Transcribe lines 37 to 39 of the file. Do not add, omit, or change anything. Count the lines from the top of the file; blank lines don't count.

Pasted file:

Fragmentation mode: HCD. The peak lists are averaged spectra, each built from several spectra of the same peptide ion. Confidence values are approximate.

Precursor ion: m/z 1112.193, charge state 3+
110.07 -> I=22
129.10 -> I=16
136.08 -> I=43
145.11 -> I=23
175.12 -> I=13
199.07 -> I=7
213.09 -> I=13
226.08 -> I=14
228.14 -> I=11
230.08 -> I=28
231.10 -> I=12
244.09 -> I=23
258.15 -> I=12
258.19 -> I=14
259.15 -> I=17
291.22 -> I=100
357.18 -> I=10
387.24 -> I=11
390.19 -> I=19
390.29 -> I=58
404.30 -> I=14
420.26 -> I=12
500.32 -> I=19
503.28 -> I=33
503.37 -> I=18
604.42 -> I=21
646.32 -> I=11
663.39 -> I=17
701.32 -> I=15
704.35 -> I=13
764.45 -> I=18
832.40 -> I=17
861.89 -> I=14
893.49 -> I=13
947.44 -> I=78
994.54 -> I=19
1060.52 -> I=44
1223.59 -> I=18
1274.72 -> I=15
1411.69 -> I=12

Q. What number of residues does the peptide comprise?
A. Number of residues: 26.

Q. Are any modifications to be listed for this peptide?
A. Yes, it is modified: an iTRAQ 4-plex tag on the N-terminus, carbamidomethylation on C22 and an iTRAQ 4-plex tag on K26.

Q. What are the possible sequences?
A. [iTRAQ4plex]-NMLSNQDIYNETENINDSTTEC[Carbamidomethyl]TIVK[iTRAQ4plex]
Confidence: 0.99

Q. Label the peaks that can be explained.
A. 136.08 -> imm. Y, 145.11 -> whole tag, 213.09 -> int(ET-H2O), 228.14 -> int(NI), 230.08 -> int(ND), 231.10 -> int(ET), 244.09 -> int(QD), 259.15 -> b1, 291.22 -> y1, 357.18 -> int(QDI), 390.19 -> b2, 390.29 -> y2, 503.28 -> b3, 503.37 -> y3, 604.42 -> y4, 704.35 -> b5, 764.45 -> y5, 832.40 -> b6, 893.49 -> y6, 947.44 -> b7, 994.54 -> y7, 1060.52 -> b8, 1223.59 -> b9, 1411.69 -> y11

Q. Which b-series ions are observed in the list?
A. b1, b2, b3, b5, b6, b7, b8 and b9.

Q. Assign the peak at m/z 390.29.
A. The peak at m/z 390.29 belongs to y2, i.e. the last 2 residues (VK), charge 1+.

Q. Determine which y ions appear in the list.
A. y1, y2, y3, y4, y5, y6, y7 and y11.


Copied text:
947.44 -> I=78
994.54 -> I=19
1060.52 -> I=44